Monday, November 29, 2010

Ex. 7 Your tolerance for noise

The title of this exercise is very appropriate, noise is very much an issue of an individuals tolerance and even aesthetic viewpoint.  The degree to which noise is accepted in an image must also be very dependent upon the type of image and the use to which it will be put. If I take a good quality ISO-100 image from my 5D2 and print it on glossy paper up to A3+ (the best I can do at home), I can detect no noise in the final output.  If I took an image at ISO-1600 and did the same the results would probably not be acceptable.  However if I made a 6x4 print from each I could probably not tell the difference.  Thus an understanding of noise must be associated with the use to which an image will be used.

First off, here's my take on the science.  Noise occurs for a variety of reasons, but the major two are statistical sampling errors and electronic interference.  All a camera sensor does is count the number of photons of a given colour that impact upon a photo-receptor during the duration of the exposure.  Electronic noise comes from adjacent receptors interfering with each other and the inherent baseline signal sampling that occurs.  I am assuming that this is pretty constant, although if the sensor gets hotter in a longer exposure it will increase with the heat.  When taking an image in low light there are two problems to contend with, both due to the fact that only a small number of photons are arriving at the sensor.  Firstly this number may generate a signal comparable with the sensor noise and so the light is essential invisible to the camera, secondly at small numbers the statistical variance in photon incidence between sites illuminated in the same way will be relatively high.  The first issue can be helped by progressive improvements in sensor design, the second is pure and simple physics and can only really be influenced by increasing the size of the sensor cell, i.e. by reducing the number of pixels for a given area.  Software can help by averaging across multiple sites at low light intensity, but loss of detail is a price that must be paid.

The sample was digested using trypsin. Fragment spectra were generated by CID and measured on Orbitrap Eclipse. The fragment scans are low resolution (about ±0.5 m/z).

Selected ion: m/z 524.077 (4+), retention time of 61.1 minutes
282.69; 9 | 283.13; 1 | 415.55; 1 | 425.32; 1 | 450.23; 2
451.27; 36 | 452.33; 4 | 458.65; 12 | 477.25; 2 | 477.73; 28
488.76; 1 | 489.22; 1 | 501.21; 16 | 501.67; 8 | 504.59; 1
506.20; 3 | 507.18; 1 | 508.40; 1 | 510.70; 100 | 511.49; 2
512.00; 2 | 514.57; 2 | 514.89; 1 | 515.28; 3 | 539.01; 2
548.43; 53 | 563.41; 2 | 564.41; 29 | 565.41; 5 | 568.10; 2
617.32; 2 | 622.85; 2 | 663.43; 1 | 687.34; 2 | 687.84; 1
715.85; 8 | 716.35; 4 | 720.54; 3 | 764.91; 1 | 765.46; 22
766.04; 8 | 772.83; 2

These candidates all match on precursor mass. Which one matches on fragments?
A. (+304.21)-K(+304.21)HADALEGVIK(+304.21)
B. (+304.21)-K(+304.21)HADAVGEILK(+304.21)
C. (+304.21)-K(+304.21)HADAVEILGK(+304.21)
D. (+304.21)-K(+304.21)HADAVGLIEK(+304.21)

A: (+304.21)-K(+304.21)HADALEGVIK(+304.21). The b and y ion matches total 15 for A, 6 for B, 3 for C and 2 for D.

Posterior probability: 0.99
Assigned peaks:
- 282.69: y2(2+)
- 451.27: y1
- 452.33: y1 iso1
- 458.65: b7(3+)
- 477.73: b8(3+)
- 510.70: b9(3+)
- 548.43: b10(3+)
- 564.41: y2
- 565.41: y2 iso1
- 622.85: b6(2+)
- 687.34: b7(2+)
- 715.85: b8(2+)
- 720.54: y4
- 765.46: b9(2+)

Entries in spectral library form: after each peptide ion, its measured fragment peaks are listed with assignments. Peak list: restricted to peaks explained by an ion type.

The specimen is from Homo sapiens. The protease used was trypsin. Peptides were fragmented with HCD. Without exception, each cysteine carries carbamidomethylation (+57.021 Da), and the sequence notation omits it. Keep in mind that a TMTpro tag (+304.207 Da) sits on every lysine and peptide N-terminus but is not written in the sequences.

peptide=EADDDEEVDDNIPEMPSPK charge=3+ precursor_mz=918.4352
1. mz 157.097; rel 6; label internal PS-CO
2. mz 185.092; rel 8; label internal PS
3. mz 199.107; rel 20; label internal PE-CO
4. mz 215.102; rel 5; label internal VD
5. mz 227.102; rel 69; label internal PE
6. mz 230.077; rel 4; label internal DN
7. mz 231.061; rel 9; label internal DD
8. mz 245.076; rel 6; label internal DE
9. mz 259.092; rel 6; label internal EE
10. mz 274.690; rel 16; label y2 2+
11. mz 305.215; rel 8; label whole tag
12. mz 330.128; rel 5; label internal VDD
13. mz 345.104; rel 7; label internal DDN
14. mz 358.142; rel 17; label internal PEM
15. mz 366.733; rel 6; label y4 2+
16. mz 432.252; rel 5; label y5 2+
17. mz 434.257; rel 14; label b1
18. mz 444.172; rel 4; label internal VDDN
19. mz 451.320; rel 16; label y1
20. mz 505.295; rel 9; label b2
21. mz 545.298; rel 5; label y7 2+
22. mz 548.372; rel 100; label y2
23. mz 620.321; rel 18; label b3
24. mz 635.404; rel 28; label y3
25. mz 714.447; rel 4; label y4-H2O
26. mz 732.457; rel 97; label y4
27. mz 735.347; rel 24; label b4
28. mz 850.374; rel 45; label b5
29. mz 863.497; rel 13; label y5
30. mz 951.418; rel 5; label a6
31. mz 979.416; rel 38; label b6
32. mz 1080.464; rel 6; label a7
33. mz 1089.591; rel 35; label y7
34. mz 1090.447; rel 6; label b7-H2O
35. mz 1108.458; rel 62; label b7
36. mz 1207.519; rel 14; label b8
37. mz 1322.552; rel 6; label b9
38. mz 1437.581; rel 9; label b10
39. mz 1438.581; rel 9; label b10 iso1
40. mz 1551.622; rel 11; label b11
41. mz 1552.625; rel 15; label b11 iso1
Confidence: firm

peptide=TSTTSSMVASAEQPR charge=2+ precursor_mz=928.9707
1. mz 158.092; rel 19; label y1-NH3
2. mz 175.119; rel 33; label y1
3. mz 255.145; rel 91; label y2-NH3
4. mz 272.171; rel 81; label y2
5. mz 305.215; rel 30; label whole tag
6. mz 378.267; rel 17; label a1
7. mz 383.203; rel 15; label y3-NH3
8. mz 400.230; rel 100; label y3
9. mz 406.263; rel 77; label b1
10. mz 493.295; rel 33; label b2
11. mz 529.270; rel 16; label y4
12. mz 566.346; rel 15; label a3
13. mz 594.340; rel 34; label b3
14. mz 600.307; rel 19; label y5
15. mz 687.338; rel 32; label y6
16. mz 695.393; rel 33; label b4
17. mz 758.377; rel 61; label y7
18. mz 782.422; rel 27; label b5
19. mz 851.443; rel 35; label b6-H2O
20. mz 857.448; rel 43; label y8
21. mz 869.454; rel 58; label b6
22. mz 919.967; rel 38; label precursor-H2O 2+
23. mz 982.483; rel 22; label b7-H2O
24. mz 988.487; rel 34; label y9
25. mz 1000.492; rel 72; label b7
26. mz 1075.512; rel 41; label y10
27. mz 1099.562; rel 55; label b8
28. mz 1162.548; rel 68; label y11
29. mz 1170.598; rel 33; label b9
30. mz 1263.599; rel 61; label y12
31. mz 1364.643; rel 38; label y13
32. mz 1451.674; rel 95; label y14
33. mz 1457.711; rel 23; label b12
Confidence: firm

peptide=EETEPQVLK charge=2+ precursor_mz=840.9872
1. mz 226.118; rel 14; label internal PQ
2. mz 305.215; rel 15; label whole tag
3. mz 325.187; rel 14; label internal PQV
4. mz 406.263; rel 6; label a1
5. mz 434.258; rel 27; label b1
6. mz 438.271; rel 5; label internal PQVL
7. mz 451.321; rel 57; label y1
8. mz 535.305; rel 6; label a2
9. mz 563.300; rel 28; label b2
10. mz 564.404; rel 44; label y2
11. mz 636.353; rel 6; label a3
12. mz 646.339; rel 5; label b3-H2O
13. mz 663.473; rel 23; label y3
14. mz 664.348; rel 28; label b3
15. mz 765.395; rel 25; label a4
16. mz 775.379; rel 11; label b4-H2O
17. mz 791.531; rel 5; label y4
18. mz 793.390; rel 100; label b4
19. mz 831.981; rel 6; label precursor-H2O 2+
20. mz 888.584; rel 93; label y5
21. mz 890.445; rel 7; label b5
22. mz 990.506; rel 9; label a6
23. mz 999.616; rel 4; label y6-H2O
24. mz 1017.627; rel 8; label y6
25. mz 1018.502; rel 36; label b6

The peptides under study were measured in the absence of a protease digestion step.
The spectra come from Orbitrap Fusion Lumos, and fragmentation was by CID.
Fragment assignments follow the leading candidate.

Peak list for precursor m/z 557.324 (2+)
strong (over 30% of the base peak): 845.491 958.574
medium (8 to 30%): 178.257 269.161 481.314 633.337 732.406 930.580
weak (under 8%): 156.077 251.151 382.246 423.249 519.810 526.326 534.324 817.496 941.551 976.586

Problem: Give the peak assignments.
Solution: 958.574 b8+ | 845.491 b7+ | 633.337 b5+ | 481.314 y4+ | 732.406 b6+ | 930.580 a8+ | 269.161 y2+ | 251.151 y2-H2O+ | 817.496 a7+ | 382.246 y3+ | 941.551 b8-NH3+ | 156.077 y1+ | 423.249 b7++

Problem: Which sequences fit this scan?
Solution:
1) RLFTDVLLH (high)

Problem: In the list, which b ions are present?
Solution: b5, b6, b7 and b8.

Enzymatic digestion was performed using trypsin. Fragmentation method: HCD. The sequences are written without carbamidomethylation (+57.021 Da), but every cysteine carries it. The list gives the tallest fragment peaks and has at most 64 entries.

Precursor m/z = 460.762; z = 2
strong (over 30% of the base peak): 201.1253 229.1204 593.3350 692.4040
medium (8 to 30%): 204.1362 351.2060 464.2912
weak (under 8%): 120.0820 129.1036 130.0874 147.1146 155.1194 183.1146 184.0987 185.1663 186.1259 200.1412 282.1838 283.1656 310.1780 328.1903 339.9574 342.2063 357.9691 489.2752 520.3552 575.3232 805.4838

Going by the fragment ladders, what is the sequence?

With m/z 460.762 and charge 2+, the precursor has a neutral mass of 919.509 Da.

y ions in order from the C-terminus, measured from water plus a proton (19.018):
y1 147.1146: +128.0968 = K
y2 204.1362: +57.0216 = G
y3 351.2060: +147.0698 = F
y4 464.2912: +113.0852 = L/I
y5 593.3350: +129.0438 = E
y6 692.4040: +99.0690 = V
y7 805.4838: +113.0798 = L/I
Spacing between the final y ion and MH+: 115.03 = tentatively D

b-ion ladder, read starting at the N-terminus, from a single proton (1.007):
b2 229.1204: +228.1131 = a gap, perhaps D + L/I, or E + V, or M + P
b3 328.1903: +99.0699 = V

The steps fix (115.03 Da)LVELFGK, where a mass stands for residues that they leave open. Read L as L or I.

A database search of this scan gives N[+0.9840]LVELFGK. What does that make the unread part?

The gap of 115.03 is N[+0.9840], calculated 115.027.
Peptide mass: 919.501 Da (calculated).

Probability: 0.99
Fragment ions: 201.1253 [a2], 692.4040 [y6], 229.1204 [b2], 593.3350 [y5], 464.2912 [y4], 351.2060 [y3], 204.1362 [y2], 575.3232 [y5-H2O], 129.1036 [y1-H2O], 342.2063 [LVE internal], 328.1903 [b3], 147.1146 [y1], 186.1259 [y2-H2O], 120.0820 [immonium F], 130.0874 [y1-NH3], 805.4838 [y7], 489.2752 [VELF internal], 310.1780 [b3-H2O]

So much for my understanding of the physics, what about my images.  For this exercise I have chosen to use my EOS 5D Mark II, which has pretty good noise handling and a wide ISO range from 100 to 25,600.  Other cameras would exhibit very different performance and in fact my choice of camera for a specific task is partly driven by noise handling.  If I know that I will need to use an ISO greater than 400, then the only camera I use is the 5D2, my 7D works fine to ISO-400, whilst the G11 and 40D tend to be happier at ISO200 and below.

For the test I have used an indoor still life with only natural light.  The subject is a flower placed against a white card, such that there are areas of light and shade on the card.  This is the first photo

The colours are dull as the light was very flat.  I also simply used matrix metering and did not do any correction for the fact that I was shooting a predominantly white subject, were I doing this to create a lasting image, I would have over-exposed by 1-2 stops to bring the whites back from grey.  For this exercise that is not an issue.  The lens is a 135mm f/2 set at f/2.  This gives an exposure of 1/8s at ISO100.  I then progressively increased the ISO, from 100 all the way to 25,600.  I imported the images into Lightroom and imaged a portion at 100%:

 ISO 100

 ISO 200

 ISO 400

 ISO 800

 ISO 1600

 ISO 3200

ISO 6400 

ISO 12800

ISO 25600
At 100% (pixel peeping) the noise starts to become obvious at around ISO 800, but is still quite acceptable.  Looking at the images full screen on a 30" 2560x1600 monitor the noise only becomes a problem at around ISO 6400.  Even at ISO 25600 using the noise reduction in Lightroom I was able to create a tolerable image.  As mentioned earlier the missing element in this exercise is what are we going to do with the image.  At 240 DPI I can print a 2 foot wide print using the 21.1MP images from this sensor.  If the goal is such a print or larger then ISO 100 or 200 may be the maximum, however, for a 6"x4" print ISO 12800 will probably do rather well.

The other issue here is the pre-processing that all RAW converters do, in my case Lightroom 3 presents a much better image than the Canon software that came with the camera, however, all RAW photographs must be processed and as a result this exercise must be considered in the context of the image sensor and RAW workflow usually used by the photographer in question.


  1. You say that the exposure isn't an issue for this exercise. However as a general rule underexposure increases the appearance of noise. It might be interesting to try again from ISO 800 upwards with a correctly exposed image, to see what effect that has on the noise.

  2. Hi Eileen

    Thanks for the comment - I do agree that I was a little cavalier with that comment, I guess I was really commenting on the fact that the exercise is designed to look at the development of noise with increasing ISO. I find with the 5D that up to ISO 400 I almost see no noise, a little at 800, and then noticeable noise from 1600 on. With Lightroom, I can use the noise reduction tool to handle 800/1600, beyond that I am limited in what I can do